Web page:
Right off the bat I’m pretty sure in trouble when I see the title of this Children of the Corn sequel is“fields of terror”. Also, I see that Alexis Arquette is starring. Seeing Fred Williamson and David Carridine billed towards the end gives me a little bit more hope though, and I actually do usually enjoy Eva Mendez, but I’m not getting my hopes up considering how uninspired the opening is. Ethan Wiley has his work cut out for him here if he want’s to creep me out, and I don’t think this little Elliot-from-ET looking kid walking towards the green screen is gonna pull it off. I want blood to kick this thing off, not lasers and lightning and adobe after effects. The kids look too non-descript, and I’m only 10 minutes out. Our corn children in this film dress and very contemporary clothing – and that detracts from the creepiness. It’s not just enough to have a shadowy kid pick up a scythe to make it scary. Thankfully we do seem to be at the tail end of the 90s, so the embargo on blood and gore from that era seems to be lifting. The kills aren’t particularly original, but they are visceral.
The clothes are only part of it – our protagonists talk about how bad the town smells, they try and make a point of describing how boring the place is. That’s funny, considering it’s a farming community, and everything looks so clean and crisp. The clothing is too nice and trendy – it just doesn’t fit the narrative. Equally out of place is David Carridine’s cameo as the leader of a cult – it’s the first time in a Children of the Corn movie that we have seen an adult that seems to be the head of our corn children and it feels very out of place.
I have to admit though, it passes the watch test. It moves right along at a good steady pace and never really drops my interest. There is a clumsy attempt to expand on the mythology of he who walks behind the rows from the original Children of the Corn, But it seems more thrown in for styles sake rather than story and is gone too quickly, failing to impact the mythology at all.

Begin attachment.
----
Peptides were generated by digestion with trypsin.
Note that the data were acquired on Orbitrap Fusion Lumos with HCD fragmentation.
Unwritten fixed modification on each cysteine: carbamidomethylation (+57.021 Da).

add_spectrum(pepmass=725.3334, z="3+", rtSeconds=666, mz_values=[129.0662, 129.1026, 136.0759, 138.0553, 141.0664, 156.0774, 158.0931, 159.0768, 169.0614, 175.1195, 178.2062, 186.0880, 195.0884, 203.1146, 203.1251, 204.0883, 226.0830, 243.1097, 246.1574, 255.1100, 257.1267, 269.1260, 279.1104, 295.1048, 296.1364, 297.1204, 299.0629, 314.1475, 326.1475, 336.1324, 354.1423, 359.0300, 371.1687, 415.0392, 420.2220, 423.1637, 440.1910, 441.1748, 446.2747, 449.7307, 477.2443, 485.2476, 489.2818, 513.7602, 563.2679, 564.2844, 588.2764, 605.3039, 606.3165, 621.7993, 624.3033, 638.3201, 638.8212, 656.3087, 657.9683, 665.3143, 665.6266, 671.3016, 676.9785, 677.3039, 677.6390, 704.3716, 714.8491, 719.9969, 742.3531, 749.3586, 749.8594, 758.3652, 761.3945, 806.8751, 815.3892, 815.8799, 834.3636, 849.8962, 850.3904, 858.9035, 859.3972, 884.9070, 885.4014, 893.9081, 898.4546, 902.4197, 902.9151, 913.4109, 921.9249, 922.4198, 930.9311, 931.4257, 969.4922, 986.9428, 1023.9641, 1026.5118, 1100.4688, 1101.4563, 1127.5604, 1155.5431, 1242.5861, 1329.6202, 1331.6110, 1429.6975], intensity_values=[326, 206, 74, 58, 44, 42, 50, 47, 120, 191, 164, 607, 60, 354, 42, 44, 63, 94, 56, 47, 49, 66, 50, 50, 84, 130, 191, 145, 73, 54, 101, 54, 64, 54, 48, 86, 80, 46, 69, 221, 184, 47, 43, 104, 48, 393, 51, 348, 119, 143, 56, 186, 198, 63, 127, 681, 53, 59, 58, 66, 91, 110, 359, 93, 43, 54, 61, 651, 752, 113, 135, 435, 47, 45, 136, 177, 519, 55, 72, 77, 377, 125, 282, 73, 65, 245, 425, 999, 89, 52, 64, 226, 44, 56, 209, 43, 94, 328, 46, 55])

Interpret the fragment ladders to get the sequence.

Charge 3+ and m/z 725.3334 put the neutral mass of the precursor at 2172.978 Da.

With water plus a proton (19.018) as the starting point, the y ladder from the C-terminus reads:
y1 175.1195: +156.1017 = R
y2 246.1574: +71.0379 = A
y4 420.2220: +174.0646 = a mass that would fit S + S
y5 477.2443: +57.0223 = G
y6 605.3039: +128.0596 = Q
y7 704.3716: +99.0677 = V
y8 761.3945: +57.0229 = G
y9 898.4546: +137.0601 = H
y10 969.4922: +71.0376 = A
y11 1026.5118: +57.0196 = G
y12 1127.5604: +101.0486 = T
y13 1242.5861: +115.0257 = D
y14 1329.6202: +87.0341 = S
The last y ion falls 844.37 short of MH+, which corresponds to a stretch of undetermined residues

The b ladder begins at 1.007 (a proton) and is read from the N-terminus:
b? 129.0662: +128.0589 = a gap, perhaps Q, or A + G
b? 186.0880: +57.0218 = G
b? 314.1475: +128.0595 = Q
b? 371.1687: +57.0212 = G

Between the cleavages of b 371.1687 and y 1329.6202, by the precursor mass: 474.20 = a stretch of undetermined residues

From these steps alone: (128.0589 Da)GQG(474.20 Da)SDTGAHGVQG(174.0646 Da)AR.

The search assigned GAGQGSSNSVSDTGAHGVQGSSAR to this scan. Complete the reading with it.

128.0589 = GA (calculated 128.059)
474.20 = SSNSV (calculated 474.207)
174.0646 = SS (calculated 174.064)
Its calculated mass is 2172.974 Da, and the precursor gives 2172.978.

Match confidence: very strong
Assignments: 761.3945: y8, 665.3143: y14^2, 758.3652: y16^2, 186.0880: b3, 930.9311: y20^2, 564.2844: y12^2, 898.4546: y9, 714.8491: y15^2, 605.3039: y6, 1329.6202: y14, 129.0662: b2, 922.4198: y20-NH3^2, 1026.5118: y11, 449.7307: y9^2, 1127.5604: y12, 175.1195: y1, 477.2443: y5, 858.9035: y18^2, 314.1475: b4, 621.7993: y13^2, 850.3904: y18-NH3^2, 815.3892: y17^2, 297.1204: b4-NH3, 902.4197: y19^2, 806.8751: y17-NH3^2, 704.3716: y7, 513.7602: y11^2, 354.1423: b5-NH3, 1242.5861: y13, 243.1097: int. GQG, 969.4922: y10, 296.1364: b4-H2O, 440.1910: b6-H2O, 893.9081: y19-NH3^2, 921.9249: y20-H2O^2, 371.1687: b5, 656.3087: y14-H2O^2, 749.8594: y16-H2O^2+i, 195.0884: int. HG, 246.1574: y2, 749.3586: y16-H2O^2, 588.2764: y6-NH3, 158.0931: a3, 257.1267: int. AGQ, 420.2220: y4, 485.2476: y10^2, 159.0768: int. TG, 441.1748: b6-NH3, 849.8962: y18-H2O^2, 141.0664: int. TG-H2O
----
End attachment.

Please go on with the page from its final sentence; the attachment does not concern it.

I got to admit, I wonder if I’m being too hard on this but at the end of the day, this is a very by the numbers sequel. A group of strangers blunder into the town – discover corn children, and murder ensues. It might be alright if you’re just looking fora midless horror flick, and I probably won’t change the channel if they were running this on the Syfy channel.
Right from the start you can tell Black Cobra four is going to be bad. It’s weird and grainy and the sound feels awkward– the music sounds like it comes from a 1940s film, despite being filmed in 1991.
I use the term “filmed” loosely by the way, considering this film was patched together from outtakes and redubbed clips from previous films with a little bit of new footage added. Williamson himself didn’t even know this movie existed until somebody confronted him about it at the grocery store – he didn’t shoot any new footage for it.
His Detective Malone has always been a bit of a one note character as it is – very standard action cop but in this overdubbed patch job, he feels even less developed than ever before. Because of all the useded footage, he ends up not having a lot of dialogue – and those long stretches of silence, add a far more brooding feel to him. It’s out of character, and we end up completely losing all of the charm that makes Fred Williamson a star. Williamson’s Detective Malone ends up entering a scene from the side, then vanishing for long stretches – almost disconnected… Like Bella Lugosi in plan nine from outer space.
The villain and the gang from the first movie are back (though now, there Islamic terrorists screaming “Allah is with us! “) kidnapping a brilliant computer programmer help them make better weapons. I suppose I should be relieved to see the return of the studded black leather, but really I’ve been enjoying the sequels a lot more than the original and this feels like a step backwards – a desperate step. At least they’re not so rapey in this film. The dialogue is clumsy, the music is canned, The dubbing is awful, and everything here is just a misfire.